Cantley dump owners declare bankruptcy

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by Nikki Mantell on May 27, 2009

The owners of the Cantley dry dump have filed for bankruptcy, ending a years-long battle with the province and local residents after their license was revoked in 2006 for poor environmental performance.

Cantley mayor Steve Harris hopes the bankruptcy clears the way for Quebec’s environment ministry to take over the site and the necessary clean-up.

“This is completely in the jurisdiction of the province now,” he said. “Money is going to be a factor but I don’t think the ministry has any choice. This is their monster.”

The site’s clean-up will involve covering it with a membrane, followed by sand and eventually planting on top of it.

In March, the Quebec Superior Court rejected the dump owners’ appeal to overturn then-Environment Minister Claude Bechard’s September 2006 decision to close the dump. Le Droit reported the owners’ debt at close to $700,000.

A Quebec Administrative Tribunal had previously upheld the decision in October 2007 – a ruling that led the owners to file for bankruptcy protection – and again last summer, sending the owners to superior court as a last resort. They were also fined $66,644 dollars last summer after pleading guilty to violations.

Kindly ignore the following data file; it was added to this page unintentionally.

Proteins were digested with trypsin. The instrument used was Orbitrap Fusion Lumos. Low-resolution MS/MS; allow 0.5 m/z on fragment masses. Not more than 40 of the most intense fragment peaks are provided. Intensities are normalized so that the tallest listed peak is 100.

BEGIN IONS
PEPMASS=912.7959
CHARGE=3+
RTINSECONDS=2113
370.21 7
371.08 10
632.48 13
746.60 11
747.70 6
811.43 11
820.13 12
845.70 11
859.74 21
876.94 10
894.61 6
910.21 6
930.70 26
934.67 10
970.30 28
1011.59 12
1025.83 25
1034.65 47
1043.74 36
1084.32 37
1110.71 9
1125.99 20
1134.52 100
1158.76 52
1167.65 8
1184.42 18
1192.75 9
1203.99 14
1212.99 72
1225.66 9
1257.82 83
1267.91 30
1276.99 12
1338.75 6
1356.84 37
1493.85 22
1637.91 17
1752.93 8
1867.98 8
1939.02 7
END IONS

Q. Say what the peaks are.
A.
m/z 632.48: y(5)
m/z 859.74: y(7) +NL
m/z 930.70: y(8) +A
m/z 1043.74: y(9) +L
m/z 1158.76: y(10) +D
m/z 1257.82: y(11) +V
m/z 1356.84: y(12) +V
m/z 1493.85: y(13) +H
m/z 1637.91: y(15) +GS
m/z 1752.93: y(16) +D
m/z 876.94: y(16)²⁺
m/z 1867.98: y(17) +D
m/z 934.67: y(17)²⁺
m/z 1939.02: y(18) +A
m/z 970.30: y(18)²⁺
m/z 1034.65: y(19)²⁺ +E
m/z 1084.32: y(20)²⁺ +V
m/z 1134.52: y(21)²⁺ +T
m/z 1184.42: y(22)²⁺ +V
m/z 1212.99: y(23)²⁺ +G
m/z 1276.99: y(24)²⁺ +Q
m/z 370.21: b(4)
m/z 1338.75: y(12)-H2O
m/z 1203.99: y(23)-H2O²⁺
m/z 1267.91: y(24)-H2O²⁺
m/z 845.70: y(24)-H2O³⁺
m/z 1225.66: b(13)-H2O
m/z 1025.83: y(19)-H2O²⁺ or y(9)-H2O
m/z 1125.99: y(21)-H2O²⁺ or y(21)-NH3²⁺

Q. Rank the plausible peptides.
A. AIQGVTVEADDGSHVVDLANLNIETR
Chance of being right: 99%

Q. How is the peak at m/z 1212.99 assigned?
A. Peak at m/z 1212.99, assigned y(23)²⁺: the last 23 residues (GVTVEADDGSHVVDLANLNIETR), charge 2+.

The dump’s history over the past five years has been marred by violence, harassment and lawsuits.

Bob McClelland, president of the Cantley Dump Committee, is also concerned about who will take care of the expensive clean-up required at the site.

“Our concern is that the dump’s been closed since 2007 and it’s kind of like an open wound. It’s not being looked after properly. There are still gasses coming off it that haven’t been properly analyzed.”

McClelland said all dumps in the province are required to post a $300,000 security deposit to be used in cases such as Cantley’s. He blames slack government surveillance for failing to secure the bond.

“We have all paid the price now. (The government) doesn’t want to pay for this cleanup but eventually they’re going to have to, I think.”

McClelland also claimed dump owners Denzil Thom and Gilles Proulx were operating two numbered companies for the dump. The one that lost its license and filed for bankruptcy, he said, is not the same company that was receiving income for the dump’s operations.

Andre Guibord, spokesperson for the dump’s owners, had no comment from Thom and Proulx.

Leon Martin, director of the environment ministry’s regional office, said his department intends to see the site properly closed as quickly as possible, but he couldn’t offer a definite timeline or a price tag for the clean-up.

Mayor Harris hopes the province will make a decision to move within the next few weeks.

“This situation has been festering for a long time now. There’s work that should have been done three years ago.”